Wang Pei-fang, Xia Yu-mei
    1988, 8(1):  87-96. 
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    According to the characteristics of spore-pollen assemblages from six section of the Song-nen plain and C14 dating. Since late period of the latepleistocene, the vegetational succession divided into six stage. Stage Ⅰ. (60000-30000 yr.) The formation is characteristed by dark co-niferous forest-steppe, Which mainly consists of Pinus, Picea, Chenopodiaceae.Artemisia and accompany Botrychum, Lycopodium. That time climate was cold and humic. Stage Ⅱ. (30000-21000 yr.) The formation is dominated by theropeu-cedrymion-steppe or brich forest-steppe. In which, Pinus, Betula, Artemisia or Betula and Artemisia is dominated, At that time, the climate was mild andcold. Stage Ⅲ. (21000-11000 yr.) The formation is dominated by dry steppeor open steppe or weed. Which has Chenopodiaceae, Artemisia or Pinus and Chenopodiaceae. Vegetation rare. The climate was dry cold. Stage Ⅳ (11000-7500 yr.) The formation is dominated by theropeuced-rymion, rare forest-meadow or meadow-steppe. In which, Pinus and. Betula ispredominated. On the middle plain, increase of the decidous broad-leavedtree. The climate was mild and slight humid. Stage Ⅴ. (7500-2500 yr.) The formation is dominated by decidousbroad-leaved forest, forest-meadow or forest-steppe.Which mainly consists of Pinus, broad-leaf tree. Cyperaceae and Artemisia. The species has Juglans, Tilia, Carpinus and a lot of Cyperaceac. The swamp is developed. Peat isaccumulated. The climate was warm, moist. Late period the climate slightcold. Stage Ⅵ. (2500-Present) The formation is dominated by the conifrousforest. theropeucedrymion or meadow-steppe. The climate resemble recent. It is proved C14 dating and fossil of the vertebrate. Stage Ⅰ-Ⅲ belongto late period of the late Pleistocene. Stage Ⅳ belong to early Holocene.Stage Ⅳ belong to middle Holocene, Stage Ⅵ belong to Late Holocene. During late period of the late pleistocene, due to it is influenced bythel ow temeperate weather from terrestric glacier of the Sibirica. All the North-East plain by control of the preglacier climate, it is cold and grown a lot of xerophytes, formed an especial plant association. its contain treepollens:Pinus, Picea, Betula. Herb pollen:Chenopodiaceae, Compositae, Gramineae and Spores of fern:Botrychum, Selaginella, Locopodium. That late period of the late pleistocene, the vegetational type arethree model vegetational landscape of the preglacier and sporepollen ass-emblages is model assemblage under preglacier climate also. Its was one ofthe symbol layer of late pleistocene.
    TWO NEW SPECIES OF AGARICS FROM NORTH GUANGDONG PROVINCE OF CHINA
    Bi Zhi-shu, Li Tai-hui
    1988, 8(1):  97-102. 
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    This paper reports thirteen species of Agarics collected by authors fromNorth Guangdong Province. Among them there are two new species whichare Hygroaster trachysporus Bi sp. nov. and Chamaeota dextrincidespora Bi sp.nov., and 11 new records to China. Latin and Chinese diagnoses for thetwo new taxa has been provided. All taxa are deposited in the Herbarium of the Institute of Microbio-logy of Guangdong Province, Guangzhou.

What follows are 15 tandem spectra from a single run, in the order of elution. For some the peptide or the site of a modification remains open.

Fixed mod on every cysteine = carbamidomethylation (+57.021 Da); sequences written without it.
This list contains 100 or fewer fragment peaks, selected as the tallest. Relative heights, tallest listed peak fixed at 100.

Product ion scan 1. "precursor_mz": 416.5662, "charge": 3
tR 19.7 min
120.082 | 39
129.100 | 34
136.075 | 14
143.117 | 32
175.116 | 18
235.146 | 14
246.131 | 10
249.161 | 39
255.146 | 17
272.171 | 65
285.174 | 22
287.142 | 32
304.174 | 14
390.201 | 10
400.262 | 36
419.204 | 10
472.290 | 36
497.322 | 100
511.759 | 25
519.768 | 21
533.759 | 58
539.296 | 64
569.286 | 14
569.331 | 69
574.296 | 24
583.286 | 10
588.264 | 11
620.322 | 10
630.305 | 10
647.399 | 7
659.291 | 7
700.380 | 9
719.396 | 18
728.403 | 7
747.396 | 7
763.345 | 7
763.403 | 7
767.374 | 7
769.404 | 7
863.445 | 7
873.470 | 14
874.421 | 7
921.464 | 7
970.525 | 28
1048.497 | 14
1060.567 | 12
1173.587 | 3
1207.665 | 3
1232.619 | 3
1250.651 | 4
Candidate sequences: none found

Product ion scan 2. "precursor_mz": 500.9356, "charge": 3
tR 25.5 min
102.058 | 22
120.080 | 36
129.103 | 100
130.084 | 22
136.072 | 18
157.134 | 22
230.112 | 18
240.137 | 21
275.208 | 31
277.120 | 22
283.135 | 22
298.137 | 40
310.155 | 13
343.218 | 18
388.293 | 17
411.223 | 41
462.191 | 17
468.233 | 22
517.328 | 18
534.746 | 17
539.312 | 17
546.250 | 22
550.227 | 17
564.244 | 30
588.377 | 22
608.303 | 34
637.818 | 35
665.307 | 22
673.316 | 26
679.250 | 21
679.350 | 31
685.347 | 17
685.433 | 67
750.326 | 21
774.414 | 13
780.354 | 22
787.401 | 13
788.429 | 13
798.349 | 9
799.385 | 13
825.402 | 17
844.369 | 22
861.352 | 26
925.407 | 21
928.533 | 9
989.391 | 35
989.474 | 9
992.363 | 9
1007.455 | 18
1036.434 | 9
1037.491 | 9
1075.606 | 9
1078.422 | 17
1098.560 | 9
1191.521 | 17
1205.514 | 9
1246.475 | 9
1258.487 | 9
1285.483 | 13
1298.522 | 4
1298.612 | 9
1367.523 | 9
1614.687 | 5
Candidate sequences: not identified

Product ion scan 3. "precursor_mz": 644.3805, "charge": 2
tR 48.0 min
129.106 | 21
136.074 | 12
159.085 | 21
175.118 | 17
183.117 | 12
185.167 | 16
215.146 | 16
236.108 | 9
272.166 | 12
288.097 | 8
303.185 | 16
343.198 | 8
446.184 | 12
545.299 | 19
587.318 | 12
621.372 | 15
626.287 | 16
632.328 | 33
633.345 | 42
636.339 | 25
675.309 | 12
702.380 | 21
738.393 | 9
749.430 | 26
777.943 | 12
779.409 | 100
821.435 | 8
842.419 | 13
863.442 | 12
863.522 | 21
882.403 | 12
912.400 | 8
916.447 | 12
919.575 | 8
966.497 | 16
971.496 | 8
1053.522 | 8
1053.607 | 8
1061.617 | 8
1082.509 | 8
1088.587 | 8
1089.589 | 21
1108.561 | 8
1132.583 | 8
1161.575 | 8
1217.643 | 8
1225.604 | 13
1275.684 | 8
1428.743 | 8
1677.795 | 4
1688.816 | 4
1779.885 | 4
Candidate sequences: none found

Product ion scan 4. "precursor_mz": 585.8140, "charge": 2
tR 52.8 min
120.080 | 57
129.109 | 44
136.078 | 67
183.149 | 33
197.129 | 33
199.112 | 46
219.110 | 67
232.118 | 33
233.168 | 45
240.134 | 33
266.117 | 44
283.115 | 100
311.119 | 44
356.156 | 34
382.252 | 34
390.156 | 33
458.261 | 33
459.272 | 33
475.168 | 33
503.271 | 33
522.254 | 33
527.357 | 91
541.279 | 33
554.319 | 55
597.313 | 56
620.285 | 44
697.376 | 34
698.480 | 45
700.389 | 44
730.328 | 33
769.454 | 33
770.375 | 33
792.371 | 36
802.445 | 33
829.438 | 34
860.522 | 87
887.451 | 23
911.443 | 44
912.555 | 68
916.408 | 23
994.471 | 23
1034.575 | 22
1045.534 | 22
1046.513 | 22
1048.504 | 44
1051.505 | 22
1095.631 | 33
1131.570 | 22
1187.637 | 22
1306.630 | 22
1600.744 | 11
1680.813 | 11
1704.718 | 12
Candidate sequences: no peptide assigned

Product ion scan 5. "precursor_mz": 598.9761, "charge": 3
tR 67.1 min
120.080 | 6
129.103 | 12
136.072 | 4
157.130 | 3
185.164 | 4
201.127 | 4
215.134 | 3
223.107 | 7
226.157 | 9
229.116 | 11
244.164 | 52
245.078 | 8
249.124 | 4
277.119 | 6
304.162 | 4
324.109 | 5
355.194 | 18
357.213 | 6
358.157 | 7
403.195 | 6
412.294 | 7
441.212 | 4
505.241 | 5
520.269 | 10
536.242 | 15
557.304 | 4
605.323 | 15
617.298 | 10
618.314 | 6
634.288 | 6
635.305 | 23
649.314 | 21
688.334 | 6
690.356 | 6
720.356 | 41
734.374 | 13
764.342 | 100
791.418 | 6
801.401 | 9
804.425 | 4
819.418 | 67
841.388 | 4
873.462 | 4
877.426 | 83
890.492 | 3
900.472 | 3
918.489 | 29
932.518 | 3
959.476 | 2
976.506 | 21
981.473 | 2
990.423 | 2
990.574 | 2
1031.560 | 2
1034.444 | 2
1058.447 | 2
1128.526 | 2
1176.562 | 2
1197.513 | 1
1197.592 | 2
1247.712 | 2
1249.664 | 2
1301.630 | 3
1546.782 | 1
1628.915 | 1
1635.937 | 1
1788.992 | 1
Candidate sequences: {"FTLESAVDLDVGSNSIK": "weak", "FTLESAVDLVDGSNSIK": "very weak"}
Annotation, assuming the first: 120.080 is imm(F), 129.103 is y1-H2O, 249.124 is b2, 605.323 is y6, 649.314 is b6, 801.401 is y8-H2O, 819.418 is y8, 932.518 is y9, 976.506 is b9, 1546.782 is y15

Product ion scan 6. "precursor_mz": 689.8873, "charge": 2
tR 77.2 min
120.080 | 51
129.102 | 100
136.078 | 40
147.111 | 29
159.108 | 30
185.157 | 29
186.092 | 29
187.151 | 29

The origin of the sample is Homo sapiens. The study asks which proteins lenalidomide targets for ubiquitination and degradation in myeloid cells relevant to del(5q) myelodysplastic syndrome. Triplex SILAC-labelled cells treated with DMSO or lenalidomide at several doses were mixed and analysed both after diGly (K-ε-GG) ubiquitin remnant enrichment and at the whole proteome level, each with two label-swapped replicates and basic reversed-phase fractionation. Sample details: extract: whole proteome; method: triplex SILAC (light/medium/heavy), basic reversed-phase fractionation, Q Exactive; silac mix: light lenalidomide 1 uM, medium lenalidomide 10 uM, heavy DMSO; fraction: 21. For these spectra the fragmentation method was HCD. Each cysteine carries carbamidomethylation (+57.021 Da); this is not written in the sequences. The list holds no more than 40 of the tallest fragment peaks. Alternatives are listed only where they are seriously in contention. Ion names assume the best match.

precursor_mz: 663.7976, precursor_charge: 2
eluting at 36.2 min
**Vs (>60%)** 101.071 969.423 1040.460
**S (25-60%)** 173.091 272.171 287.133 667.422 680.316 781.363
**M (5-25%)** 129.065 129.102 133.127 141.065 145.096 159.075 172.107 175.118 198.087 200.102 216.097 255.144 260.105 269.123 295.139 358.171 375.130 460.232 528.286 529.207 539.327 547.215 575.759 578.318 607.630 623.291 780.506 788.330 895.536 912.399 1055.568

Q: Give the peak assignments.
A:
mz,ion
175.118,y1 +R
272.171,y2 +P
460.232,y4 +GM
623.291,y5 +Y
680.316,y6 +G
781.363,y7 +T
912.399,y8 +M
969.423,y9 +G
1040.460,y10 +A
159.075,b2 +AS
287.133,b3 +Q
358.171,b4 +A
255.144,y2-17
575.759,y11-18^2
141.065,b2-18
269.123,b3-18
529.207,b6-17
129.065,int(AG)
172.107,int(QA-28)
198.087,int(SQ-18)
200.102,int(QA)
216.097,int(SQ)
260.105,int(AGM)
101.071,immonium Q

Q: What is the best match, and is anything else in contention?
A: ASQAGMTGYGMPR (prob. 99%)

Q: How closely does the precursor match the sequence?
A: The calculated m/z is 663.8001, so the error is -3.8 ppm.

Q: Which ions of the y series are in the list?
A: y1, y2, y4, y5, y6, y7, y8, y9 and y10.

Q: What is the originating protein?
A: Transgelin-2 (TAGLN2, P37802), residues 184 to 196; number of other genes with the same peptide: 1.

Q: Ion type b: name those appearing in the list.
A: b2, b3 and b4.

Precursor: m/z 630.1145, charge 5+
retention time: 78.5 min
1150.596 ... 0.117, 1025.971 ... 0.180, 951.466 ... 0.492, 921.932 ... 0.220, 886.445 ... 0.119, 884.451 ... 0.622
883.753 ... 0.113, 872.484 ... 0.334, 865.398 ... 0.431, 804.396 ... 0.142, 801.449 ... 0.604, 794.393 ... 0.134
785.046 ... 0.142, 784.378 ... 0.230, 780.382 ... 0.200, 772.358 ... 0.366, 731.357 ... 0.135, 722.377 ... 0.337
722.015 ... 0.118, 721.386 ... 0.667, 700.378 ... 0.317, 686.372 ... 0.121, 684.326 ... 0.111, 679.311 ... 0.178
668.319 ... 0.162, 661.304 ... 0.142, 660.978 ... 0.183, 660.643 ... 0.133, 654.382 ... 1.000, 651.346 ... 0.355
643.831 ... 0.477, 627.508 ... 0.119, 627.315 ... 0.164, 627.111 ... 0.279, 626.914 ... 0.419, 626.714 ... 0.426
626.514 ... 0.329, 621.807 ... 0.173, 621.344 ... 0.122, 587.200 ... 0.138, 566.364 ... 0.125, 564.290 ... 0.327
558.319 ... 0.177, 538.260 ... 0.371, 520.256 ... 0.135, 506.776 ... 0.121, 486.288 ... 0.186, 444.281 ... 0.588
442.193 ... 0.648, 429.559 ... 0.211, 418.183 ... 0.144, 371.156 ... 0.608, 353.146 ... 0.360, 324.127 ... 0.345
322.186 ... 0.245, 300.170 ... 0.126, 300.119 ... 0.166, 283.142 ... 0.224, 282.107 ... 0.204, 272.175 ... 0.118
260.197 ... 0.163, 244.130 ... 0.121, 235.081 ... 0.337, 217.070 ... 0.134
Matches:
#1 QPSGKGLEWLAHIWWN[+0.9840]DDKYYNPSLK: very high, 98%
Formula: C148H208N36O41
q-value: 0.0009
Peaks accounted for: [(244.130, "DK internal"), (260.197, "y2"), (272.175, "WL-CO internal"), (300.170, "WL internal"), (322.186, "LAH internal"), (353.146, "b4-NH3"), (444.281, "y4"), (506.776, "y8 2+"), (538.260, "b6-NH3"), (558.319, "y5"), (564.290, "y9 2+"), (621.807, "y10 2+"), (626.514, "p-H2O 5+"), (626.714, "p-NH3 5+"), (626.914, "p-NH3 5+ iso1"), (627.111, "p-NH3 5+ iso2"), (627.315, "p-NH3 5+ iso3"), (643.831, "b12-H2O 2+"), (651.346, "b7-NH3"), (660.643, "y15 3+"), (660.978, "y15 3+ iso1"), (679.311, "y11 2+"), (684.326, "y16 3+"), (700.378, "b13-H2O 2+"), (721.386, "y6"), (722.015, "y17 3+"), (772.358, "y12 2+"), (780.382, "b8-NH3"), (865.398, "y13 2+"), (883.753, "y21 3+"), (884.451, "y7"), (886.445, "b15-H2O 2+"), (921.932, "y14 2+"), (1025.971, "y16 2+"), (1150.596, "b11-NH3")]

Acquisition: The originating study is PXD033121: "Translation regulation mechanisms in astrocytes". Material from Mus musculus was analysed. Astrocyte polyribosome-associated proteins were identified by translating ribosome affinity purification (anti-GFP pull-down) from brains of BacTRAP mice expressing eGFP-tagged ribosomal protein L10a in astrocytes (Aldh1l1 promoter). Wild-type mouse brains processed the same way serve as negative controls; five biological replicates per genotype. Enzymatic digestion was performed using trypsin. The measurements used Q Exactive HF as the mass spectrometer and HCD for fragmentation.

A NEW SPECIES OF BOTRYODIPLODIA
    Zhong Zhao-kang, Zhao Min
    1988, 8(1):  103-106. 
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    A NEW VARIETY OF ULMUS PUMILA L
    Guo Jian-hua, Li Yu-shan, Li Jing-hua
    1988, 8(1):  107-108. 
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    IS AN ANCESTOR OF SEQUOIA SEMPERVIRENS(LAMB.)ENDL. EXTINCT?
    Li Lin-chu
    1988, 8(1):  109-114. 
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    The present paper reviewed Stebbins' article "The Chromosomes andRelationships of Metasequoia, and Sequcia". The author advanced the dif-ferent opinions that except MetaSequcia glyftostrobcides, another diploidancestor of Sequoia sempervirens may be not extinct and it was Sequoiadendron giganteam perhaps.
    A NEW VARIETY OF POPULUS FROM INNER MONGOLIA
    Qu Shi-zeng, Chen Zhen-feng
    1988, 8(1):  115-116. 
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    A NEW SPECIES OF ILEX FROM SICHUAN
    Tan Zhong-ming
    1988, 8(1):  117-120. 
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    A NEW FORMA OF ALBIZIA FROM GANSU
    Yao Te-shen
    1988, 8(1):  121-122. 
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    A NEW SPECIES OF SCHISANDRACEAE
    Sun Cheng-ren
    1988, 8(1):  123-125. 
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    STUDY ON THE CHARACTERISTICS, REGENERATION AND SILVICULTURE OF LARIX FORESTS IN NORTHEAST CHINA
    Chou Yi-liang, Wu Hong-qi, Chen Tao
    1988, 8(1):  127-146. 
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    RESEARCH ON TYMPANIS IN NORTH-EASTERN CHINA
    Xiang Cun-ti, Song Rui-qing
    1988, 8(1):  147-152. 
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    This article reported five species, one variant of Tympais of northeastern China, including one new species (Tympanis tiliae Xiang et Song), four new recorded species (T. confusa Nyl., T. abietina Groves, T. piceina Groves, T. alnea (Pers.) Fr.), one new recorded variant (T. alnea var. hysterioides Rehm). We have studied the morphological and cultural charactersto every species and verified that T. confusa is a pathogen causing bleebingcanker of korean pine (Pinus koraiensis) by Koch's postulates.